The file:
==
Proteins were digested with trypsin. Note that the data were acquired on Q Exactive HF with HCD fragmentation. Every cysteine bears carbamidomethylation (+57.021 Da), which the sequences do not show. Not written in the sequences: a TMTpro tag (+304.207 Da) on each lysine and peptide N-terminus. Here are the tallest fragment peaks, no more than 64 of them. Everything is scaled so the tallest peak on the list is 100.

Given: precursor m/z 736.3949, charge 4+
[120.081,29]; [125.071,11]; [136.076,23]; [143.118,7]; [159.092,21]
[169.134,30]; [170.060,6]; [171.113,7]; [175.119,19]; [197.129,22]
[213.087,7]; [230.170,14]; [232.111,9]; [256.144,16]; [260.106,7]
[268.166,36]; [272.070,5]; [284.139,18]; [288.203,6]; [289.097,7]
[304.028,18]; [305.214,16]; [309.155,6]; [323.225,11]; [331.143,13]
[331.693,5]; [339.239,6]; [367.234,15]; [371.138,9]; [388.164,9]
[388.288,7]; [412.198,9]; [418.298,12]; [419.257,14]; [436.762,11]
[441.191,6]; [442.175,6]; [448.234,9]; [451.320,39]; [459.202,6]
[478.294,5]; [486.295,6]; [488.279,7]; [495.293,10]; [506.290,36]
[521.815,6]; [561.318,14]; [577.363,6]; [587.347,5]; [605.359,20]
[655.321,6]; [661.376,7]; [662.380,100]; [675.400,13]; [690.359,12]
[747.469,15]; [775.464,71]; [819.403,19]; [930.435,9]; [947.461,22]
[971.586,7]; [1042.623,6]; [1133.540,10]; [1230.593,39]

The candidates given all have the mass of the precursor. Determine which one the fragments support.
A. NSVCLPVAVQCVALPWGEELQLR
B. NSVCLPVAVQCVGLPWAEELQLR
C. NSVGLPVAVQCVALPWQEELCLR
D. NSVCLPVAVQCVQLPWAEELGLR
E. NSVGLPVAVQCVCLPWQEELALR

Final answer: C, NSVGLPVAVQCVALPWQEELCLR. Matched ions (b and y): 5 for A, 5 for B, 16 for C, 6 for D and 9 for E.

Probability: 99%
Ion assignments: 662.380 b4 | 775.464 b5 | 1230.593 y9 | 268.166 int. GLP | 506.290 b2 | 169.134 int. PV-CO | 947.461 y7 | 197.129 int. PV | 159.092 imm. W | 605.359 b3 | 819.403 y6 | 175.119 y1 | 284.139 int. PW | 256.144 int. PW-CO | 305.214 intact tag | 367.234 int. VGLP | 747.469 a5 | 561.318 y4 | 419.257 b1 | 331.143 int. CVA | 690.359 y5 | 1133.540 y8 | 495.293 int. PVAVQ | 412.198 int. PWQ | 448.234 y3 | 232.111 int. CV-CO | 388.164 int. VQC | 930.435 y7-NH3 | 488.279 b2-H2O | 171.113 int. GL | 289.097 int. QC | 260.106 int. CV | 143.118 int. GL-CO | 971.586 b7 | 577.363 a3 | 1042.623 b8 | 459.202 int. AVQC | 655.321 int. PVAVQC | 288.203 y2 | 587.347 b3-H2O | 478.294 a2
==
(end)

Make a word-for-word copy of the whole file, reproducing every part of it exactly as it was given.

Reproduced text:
Proteins were digested with trypsin. Note that the data were acquired on Q Exactive HF with HCD fragmentation. Every cysteine bears carbamidomethylation (+57.021 Da), which the sequences do not show. Not written in the sequences: a TMTpro tag (+304.207 Da) on each lysine and peptide N-terminus. Here are the tallest fragment peaks, no more than 64 of them. Everything is scaled so the tallest peak on the list is 100.

Given: precursor m/z 736.3949, charge 4+
[120.081,29]; [125.071,11]; [136.076,23]; [143.118,7]; [159.092,21]
[169.134,30]; [170.060,6]; [171.113,7]; [175.119,19]; [197.129,22]
[213.087,7]; [230.170,14]; [232.111,9]; [256.144,16]; [260.106,7]
[268.166,36]; [272.070,5]; [284.139,18]; [288.203,6]; [289.097,7]
[304.028,18]; [305.214,16]; [309.155,6]; [323.225,11]; [331.143,13]
[331.693,5]; [339.239,6]; [367.234,15]; [371.138,9]; [388.164,9]
[388.288,7]; [412.198,9]; [418.298,12]; [419.257,14]; [436.762,11]
[441.191,6]; [442.175,6]; [448.234,9]; [451.320,39]; [459.202,6]
[478.294,5]; [486.295,6]; [488.279,7]; [495.293,10]; [506.290,36]
[521.815,6]; [561.318,14]; [577.363,6]; [587.347,5]; [605.359,20]
[655.321,6]; [661.376,7]; [662.380,100]; [675.400,13]; [690.359,12]
[747.469,15]; [775.464,71]; [819.403,19]; [930.435,9]; [947.461,22]
[971.586,7]; [1042.623,6]; [1133.540,10]; [1230.593,39]

The candidates given all have the mass of the precursor. Determine which one the fragments support.
A. NSVCLPVAVQCVALPWGEELQLR
B. NSVCLPVAVQCVGLPWAEELQLR
C. NSVGLPVAVQCVALPWQEELCLR
D. NSVCLPVAVQCVQLPWAEELGLR
E. NSVGLPVAVQCVCLPWQEELALR

Final answer: C, NSVGLPVAVQCVALPWQEELCLR. Matched ions (b and y): 5 for A, 5 for B, 16 for C, 6 for D and 9 for E.

Probability: 99%
Ion assignments: 662.380 b4 | 775.464 b5 | 1230.593 y9 | 268.166 int. GLP | 506.290 b2 | 169.134 int. PV-CO | 947.461 y7 | 197.129 int. PV | 159.092 imm. W | 605.359 b3 | 819.403 y6 | 175.119 y1 | 284.139 int. PW | 256.144 int. PW-CO | 305.214 intact tag | 367.234 int. VGLP | 747.469 a5 | 561.318 y4 | 419.257 b1 | 331.143 int. CVA | 690.359 y5 | 1133.540 y8 | 495.293 int. PVAVQ | 412.198 int. PWQ | 448.234 y3 | 232.111 int. CV-CO | 388.164 int. VQC | 930.435 y7-NH3 | 488.279 b2-H2O | 171.113 int. GL | 289.097 int. QC | 260.106 int. CV | 143.118 int. GL-CO | 971.586 b7 | 577.363 a3 | 1042.623 b8 | 459.202 int. AVQC | 655.321 int. PVAVQC | 288.203 y2 | 587.347 b3-H2O | 478.294 a2